Geographic Connection to Pennsylvania: Scranton, Lackawanna County
Football player and coach Michael Munchak was born in Scranton.
Awards: National Football Hall of Fame
Michael Munchak was born on March 6, 1960, in Scranton, Pennsylvania. He went to the Pennsylvania State University (Penn State) and then was drafted eighth overall in the 1982 National Football League (NFL) draft by the Houston Oilers. He played for twelve seasons with the Oilers. Munchak was a nine-time Pro Bowler and a two-time First Team All Pro player. He was inducted into the Hall of Fame in 2001. From 2011 to 2013, Munchak was head coach of the NFL’s Tennessee Titans.
Michael Anthony Munchak was born on March 6, 1960, in Scranton, Pennsylvania, to Michael and Paula Munchak. Young Munchak grew up with five sisters as an only son. His sisters treated him like royalty; they would cover his Scranton Times newspaper route just so he could go to football practices. Because there was no football organization in Munchak’s neighborhood, his father and a couple of the other kids’ fathers got together and formed a league of their own called the “East Scranton Apollos.” Here is where his father learned how talented Munchak was at football. Young Munchak would always go up to his father and ask “How do I look? Did you see me miss that block?” Munchak would spend hours in the basement lifting weights; he knew how much time he had to be down there to lift and when his friends would come over and ask him to do something, he would always say “no,” that he was too busy. He would recall in his Hall of Fame Induction speech: “Going all the way back to Pop Warner league days, my interest in football was fostered by a group of neighborhood dads, including my own, who formed to coach our team, the Scranton Apollos - Mr. Chapman, and Mr. Gavern, Mr. McCarthy, Mr. Donachie, and Mr. Farber, and my dad taught me the fundamentals of the game and they made it fun.”
Michael Munchak went to Scranton Central High School. When Munchak started high school football, he was a fullback. In his senior season, he led his team with 792 rushing yards. Munchak was always a down-to-earth person, but when he went onto the football field, he was a completely different person: mean. The July 6, 1977, Sports Illustrated nominated Munchak for its 1977 All-American high school football team. From his excellent performances, he received a number of scholarship offers to colleges and universities. He chose to attend the Pennsylvania State University (Penn State).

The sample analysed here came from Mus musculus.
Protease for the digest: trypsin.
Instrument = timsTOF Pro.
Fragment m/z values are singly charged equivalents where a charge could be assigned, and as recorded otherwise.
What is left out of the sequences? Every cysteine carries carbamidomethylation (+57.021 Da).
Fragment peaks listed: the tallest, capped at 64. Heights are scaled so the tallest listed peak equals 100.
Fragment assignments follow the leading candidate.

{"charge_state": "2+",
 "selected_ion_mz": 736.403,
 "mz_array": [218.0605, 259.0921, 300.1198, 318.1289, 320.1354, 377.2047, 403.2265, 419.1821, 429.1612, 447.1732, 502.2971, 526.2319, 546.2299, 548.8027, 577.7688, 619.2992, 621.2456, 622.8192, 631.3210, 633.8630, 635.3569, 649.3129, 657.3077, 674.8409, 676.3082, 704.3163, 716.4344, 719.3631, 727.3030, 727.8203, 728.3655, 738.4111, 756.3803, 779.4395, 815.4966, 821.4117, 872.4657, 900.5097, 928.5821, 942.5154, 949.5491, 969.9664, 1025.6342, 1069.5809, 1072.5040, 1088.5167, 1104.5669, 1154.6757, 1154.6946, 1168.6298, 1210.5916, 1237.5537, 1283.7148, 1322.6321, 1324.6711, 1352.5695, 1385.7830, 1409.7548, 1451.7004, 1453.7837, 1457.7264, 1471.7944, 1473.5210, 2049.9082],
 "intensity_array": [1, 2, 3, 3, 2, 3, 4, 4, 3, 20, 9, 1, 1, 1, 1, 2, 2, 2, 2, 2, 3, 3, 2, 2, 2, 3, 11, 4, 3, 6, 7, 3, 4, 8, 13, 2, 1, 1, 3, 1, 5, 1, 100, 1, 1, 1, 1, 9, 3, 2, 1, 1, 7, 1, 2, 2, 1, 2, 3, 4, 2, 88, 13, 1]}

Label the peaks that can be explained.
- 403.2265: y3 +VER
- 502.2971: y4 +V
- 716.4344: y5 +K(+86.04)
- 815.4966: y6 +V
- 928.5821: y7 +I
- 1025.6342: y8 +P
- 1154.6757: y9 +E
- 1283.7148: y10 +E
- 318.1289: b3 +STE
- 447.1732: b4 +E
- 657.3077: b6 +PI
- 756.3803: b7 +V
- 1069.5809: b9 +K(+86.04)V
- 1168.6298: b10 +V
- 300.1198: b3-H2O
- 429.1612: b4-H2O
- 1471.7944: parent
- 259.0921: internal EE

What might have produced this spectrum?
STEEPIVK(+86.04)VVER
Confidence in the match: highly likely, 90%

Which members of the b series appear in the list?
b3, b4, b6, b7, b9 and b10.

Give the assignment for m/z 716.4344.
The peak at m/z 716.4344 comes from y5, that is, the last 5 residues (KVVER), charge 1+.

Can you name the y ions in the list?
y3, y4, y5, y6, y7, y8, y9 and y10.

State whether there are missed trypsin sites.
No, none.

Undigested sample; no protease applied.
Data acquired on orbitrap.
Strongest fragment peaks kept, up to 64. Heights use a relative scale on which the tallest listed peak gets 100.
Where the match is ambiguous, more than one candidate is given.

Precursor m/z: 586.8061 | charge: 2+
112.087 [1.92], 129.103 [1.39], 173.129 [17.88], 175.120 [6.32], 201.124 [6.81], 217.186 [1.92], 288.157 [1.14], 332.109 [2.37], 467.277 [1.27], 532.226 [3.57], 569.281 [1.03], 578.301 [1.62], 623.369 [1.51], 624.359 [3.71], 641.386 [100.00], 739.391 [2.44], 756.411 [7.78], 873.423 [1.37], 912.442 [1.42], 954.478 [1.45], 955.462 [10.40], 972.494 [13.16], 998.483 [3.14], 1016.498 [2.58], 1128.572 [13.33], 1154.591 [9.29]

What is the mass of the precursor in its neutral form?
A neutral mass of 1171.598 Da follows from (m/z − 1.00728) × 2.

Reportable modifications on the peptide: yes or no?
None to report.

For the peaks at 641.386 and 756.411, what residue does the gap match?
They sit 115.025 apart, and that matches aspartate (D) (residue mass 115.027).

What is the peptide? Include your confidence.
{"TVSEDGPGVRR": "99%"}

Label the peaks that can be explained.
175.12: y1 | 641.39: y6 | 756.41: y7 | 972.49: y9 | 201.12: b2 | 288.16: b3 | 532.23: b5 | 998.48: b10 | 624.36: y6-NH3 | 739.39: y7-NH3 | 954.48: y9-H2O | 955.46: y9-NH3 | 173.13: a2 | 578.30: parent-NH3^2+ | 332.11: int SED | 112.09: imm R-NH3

On May 2, 1979, Penn State coach Joe Paterno announced during the team’s spring Blue and White Game that Munchak would start at offensive lineman that fall. In his very first game with the Nittany Lions, Munchak played at the right guard position. On December 22 that year, Munchak suffered his first injury, twisting his left knee. He later said, “I felt it tear.” On June 5, 1980, Penn State sent Munchak to Portland, Oregon, to rehabilitate the cartilage in his left knee. His next season was brief, including only three games played. Munchak underwent more surgery to remove damaged cartilage that had not been removed during his first operation. Penn State redshirted him, giving him another year of eligibility. He played all four years of his college football career at Penn State.
Michael Munchak was the eighth overall player and the first lineman to be drafted in the 1982 National Football League (NFL) draft by the Houston Oilers. He was a first-year starter on the offensive line as a rookie, but his rookie season was cut short due to a players’ strike that cancelled weeks three through nine. In Munchak’s first game back after the strike, he suffered a hairline fracture of the left ankle. He only played one more game in his rookie year. In his third year in the League, he was named to the first of seven All-AFC teams. That same year he received the first of his nine Pro Bowl invitations. The Houston Oilers improved every year behind their big lineman. The Oilers went to the playoffs for seven consecutive years and won the 1991 and 1993 AFC Central Division titles. Munchak was considered the key to their offence and their offensive line.